The modified blends after the first curing step showed a main relaxation peak and a shoulder at lower temperatures Figure 5 a.
A Brief History of the Veil in Islam
The peaks for each coPES composition appeared broader than for the unmodified resins. Similar results were confirmed analyzing the storage modulus curves see Supplementary Materials, Figure S1a,b.
The storage modulus curves showed higher modulus in the glass region for the modified systems compared to the unmodified resins. This can be explained as the results, for the modified blends, of the reinforcing effect of the stiff thermoplastic domains in these systems. Varley et al. The change upon post-curing was explained as the results of the conversion of the unreacted epoxy species which was favored for systems displaying particulate morphologies. The systems studied in the present paper presented relevant differences compared to the blends analyzed by Varley et al.
Second, the amino-phenol end groups of the coPES used here allowed the co-reaction and an improved compatibility of coPES with the epoxy monomers as proved by several authors [ 21 , 22 ]. The use of MDEA led to phase separation in the early stage of curing, which due to the increased compatibility of our coPES with the epoxy monomers, presented a high amount of epoxy-curing species dispersed in the thermoplastic rich domains. Van Overbeke et al. The presence of a high amount of not fully cured oligomer epoxy-curing agent species can lead to the decrease of the glass transition temperature of the thermoplastic rich phase.
Upon post-curing, the increased mobility of the coPES-rich phase allowed epoxy-curing agent species to demix from the thermoplastic phase purifying it and completing their conversion resulting in the formation of a higher crosslinked epoxy network with thermoplastic-rich phase dispersed. However, it must be noted that the samples prepared in this paper underwent a more complex cure profile, needed to fully dissolve the electrospun veils, while, in the previous paper, the coPES powder was pre-dissolved in the epoxy monomer before adding MDEA to the blend. Morphological analysis was carried out on both sample before and after post curing.
The results for post-cured samples are reported in Figure 6. The analysis revealed for all the samples the presence of a predominant particulate morphology. SEM analysis confirmed the full dissolution of the electrospun veils. Carbon fiber reinforced laminates were produced by infusion to validate the veil dissolution in composite processing. The amount of the veil deposited was balanced against the areal weight of the carbon fabric to obtain the desired amount of the thermoplastic in the interlaminar region of the composite.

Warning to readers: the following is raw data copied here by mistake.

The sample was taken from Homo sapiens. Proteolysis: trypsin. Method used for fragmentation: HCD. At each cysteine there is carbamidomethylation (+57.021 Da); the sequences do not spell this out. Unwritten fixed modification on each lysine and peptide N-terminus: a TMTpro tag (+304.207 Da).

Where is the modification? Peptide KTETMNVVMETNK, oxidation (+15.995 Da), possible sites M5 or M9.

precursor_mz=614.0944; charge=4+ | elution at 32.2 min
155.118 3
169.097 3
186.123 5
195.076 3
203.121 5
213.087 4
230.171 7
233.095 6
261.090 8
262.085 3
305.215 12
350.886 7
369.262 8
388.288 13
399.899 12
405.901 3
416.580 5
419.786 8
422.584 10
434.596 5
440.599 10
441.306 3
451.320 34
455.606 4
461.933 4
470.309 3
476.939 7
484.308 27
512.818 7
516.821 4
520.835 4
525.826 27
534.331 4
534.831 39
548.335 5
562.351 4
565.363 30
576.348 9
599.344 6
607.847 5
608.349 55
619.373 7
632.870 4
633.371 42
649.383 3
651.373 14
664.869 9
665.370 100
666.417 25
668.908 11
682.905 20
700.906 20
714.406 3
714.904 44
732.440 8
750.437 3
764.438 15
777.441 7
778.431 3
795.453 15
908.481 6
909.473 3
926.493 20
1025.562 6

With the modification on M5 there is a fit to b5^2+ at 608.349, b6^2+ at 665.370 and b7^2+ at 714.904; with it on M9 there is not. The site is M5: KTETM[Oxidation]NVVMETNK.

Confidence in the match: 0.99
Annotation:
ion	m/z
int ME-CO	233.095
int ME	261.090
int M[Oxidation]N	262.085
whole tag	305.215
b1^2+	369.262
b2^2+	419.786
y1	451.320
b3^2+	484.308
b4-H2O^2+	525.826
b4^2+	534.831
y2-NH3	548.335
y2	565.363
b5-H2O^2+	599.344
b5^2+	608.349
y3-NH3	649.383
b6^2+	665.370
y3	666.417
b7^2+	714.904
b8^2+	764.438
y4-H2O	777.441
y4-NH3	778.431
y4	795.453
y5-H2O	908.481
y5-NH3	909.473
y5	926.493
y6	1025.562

The samples after post-cured were analyzed by DMA Figure 8. This peak was much wider than the peaks observed for the other two modified systems and its height was lower. The results of the DMA analysis Figure 8 showed a different trend compared to the neat samples containing the same veil percentages Figure 5 b. The morphological analysis of the cryo-fractured laminates confirmed the findings of the DMA analysis. Interlaminar morphologies markedly different than for the neat resins were observed Figure 9.
How did we get it so wrong? To me, and to my fellow Arab feminists, being told what to wear was just another form of tyranny. Where I once saw the veil as a symbol of intolerance, I now understand that for many women, it is a badge of individuality and justice. That was not always the case.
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Not long after I moved to Cambridge, Mass. We were shocked to find a large crowd there, the women all in hijab. It was an arresting, unusual sight — and one that made both of us instinctively uncomfortable. So for me the sight of women in hijab in America was a disturbing one. In the late s hardly anyone in such cities as Cairo and Alexandria wore hijab. But by the s that had all changed. The Islamic resurgence had made extraordinary gains across Egyptian society even as escalating militant Islamist violence was shaking the country in a growing atmosphere of intellectual repression.
In , Farag Foda, a well-known journalist and critic of Islamism, was murdered. The following year, Nasr Hamid Abu Zayd, then a professor at Cairo University, was accused of being an apostate; he was later forced to flee the country with his wife. In , Naguib Mahfouz, the Egyptian novelist and Nobel laureate, was stabbed by an Islamist who claimed to be outraged by his blasphemous works.
All of this, then, was instantly brought to mind by seeing the hijab in Cambridge. Was some kind of extremist, militant Islam taking root in the West? Was that what the presence of the hijab signified?
Could the Muslim Brotherhood have somehow managed to establish a foothold here and in other Western countries?